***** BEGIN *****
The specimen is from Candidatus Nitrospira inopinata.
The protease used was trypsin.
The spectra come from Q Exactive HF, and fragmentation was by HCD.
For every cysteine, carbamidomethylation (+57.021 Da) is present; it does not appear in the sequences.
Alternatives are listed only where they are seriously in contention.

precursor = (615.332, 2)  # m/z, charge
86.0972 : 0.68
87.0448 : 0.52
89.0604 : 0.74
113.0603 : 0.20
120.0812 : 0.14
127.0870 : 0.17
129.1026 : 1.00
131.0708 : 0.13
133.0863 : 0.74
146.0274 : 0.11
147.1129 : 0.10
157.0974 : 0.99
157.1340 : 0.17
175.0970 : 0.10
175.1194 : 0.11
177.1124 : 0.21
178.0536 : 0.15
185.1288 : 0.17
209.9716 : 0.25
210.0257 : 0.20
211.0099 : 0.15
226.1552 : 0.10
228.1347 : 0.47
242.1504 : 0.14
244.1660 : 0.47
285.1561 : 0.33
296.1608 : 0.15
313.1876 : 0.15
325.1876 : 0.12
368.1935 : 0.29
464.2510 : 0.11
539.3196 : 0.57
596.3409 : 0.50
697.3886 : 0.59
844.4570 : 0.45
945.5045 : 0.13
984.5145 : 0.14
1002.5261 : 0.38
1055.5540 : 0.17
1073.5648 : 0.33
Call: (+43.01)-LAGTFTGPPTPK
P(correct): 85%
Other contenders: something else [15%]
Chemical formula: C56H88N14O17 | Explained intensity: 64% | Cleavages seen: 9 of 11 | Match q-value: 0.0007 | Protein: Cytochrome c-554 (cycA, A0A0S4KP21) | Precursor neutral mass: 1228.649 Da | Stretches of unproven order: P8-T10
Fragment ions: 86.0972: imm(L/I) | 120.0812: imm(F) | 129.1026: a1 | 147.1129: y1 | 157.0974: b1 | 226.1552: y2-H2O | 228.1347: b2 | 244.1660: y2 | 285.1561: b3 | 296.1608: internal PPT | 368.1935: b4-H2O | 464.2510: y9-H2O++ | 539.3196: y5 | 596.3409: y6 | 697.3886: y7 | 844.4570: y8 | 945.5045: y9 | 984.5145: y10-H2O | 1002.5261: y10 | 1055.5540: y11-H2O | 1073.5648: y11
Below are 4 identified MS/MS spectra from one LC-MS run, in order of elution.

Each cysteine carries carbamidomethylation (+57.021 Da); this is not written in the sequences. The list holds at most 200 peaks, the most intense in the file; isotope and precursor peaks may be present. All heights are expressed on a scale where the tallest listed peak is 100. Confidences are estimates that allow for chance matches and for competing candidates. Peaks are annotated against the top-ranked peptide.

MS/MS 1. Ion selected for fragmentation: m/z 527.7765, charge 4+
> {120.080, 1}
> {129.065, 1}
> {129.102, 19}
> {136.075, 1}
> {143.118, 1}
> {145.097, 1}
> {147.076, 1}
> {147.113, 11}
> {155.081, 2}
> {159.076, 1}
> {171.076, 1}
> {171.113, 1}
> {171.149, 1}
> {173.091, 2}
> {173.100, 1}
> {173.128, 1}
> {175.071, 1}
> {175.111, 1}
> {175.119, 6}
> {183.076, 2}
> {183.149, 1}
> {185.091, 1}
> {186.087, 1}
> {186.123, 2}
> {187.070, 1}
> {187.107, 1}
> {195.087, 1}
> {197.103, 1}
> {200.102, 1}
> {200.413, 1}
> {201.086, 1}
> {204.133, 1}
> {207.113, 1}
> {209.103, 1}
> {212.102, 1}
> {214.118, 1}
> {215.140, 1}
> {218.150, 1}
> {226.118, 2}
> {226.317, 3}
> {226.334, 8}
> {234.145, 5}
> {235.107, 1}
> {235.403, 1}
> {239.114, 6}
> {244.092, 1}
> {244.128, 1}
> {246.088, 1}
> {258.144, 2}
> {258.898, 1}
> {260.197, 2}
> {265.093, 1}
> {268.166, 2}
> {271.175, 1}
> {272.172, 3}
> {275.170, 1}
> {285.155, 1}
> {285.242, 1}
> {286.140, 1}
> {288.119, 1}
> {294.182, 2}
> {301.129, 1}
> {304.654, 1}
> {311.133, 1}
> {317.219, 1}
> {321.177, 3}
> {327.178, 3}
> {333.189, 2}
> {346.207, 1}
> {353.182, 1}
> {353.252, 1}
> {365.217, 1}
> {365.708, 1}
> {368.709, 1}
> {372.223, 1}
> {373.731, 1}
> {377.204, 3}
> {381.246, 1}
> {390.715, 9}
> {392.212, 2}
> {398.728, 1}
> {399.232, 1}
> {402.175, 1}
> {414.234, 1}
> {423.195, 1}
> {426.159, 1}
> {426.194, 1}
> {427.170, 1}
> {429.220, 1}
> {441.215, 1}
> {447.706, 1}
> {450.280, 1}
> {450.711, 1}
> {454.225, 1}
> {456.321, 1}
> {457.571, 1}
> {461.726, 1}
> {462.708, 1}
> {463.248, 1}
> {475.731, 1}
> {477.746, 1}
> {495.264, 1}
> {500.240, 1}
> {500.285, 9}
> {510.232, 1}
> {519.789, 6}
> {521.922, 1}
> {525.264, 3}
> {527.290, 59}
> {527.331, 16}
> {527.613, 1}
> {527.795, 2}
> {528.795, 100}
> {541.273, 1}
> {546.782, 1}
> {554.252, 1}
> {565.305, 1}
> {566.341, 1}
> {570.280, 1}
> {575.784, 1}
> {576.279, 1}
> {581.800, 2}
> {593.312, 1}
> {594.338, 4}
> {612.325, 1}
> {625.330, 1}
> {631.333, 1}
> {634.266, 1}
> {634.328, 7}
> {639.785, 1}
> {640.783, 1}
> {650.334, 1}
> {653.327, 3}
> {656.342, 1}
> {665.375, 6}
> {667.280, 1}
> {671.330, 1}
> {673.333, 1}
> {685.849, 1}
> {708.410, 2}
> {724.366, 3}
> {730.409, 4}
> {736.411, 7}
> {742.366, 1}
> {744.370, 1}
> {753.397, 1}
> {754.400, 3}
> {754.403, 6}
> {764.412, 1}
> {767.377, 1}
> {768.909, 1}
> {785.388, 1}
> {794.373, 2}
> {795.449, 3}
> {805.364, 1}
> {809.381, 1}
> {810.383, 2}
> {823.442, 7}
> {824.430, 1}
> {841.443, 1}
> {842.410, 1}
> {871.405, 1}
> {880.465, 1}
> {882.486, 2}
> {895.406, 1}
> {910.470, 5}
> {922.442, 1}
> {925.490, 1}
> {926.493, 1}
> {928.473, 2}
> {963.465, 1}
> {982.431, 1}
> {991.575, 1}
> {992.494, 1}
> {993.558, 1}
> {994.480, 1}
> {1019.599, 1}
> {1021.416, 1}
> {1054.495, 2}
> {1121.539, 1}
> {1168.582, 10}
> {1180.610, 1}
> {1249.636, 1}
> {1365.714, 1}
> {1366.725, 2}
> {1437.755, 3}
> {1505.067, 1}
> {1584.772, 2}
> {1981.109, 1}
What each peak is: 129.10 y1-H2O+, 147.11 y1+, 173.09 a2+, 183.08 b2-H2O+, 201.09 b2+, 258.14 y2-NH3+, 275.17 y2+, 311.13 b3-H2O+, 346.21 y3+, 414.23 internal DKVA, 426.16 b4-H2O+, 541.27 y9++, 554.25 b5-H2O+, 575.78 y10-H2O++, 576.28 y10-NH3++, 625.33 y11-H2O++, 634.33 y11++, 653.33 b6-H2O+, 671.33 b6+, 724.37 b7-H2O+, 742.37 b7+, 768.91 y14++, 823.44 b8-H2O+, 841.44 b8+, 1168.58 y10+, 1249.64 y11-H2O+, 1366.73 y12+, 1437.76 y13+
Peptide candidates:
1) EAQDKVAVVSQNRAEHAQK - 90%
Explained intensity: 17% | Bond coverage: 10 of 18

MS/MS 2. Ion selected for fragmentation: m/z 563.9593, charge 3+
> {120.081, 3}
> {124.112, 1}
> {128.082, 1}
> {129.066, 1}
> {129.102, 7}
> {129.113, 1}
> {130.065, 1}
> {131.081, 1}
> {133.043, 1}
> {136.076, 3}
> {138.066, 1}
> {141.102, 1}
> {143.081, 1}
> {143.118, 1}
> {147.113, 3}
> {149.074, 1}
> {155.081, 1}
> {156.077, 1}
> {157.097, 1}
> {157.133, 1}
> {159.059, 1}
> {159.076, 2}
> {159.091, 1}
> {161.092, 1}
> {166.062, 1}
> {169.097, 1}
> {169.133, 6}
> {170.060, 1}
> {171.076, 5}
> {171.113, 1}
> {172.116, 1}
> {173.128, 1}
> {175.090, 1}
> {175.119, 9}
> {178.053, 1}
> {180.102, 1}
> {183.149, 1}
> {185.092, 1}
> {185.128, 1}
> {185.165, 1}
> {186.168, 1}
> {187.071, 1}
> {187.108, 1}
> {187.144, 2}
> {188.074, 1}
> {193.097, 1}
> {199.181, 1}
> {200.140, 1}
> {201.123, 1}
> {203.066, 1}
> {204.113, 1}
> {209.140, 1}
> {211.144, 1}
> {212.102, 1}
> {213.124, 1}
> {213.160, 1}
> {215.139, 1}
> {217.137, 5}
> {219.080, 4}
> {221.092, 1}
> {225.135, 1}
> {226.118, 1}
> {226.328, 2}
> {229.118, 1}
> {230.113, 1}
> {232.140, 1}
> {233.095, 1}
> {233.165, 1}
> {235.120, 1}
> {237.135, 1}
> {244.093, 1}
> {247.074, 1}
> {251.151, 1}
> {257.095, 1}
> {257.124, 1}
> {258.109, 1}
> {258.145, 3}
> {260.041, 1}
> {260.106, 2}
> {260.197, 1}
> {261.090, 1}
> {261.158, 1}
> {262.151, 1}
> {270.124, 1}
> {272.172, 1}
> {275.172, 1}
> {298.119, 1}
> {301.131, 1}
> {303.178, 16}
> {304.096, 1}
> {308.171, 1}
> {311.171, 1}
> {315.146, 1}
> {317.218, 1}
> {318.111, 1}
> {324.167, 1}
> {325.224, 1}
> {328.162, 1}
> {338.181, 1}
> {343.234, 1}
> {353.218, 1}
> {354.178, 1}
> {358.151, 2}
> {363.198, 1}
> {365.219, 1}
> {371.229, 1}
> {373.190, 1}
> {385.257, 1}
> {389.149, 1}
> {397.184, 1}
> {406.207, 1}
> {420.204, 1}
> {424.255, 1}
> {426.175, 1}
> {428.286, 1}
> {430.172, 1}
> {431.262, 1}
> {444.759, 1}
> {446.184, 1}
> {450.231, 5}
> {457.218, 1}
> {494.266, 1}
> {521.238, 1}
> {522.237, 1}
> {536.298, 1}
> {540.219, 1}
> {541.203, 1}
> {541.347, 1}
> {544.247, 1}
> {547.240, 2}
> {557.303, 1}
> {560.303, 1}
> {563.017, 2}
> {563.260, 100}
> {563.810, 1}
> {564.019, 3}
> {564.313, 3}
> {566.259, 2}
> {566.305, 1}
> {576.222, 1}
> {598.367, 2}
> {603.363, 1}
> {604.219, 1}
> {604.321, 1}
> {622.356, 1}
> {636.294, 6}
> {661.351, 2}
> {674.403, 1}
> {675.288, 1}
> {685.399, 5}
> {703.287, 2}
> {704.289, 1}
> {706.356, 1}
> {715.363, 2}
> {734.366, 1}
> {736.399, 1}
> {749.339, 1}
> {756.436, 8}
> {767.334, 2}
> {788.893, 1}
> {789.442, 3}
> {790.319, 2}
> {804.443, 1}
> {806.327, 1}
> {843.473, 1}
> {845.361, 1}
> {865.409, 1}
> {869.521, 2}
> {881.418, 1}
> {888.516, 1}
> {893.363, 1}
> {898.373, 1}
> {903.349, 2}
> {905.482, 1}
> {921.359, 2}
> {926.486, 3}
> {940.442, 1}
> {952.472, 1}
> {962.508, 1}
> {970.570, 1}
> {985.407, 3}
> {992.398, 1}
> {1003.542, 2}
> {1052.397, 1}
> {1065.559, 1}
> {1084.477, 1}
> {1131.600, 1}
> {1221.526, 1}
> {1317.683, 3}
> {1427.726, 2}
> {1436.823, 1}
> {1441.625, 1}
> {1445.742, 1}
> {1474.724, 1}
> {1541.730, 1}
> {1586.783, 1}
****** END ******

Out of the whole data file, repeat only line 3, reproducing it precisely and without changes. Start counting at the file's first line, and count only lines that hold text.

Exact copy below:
The spectra come from Q Exactive HF, and fragmentation was by HCD.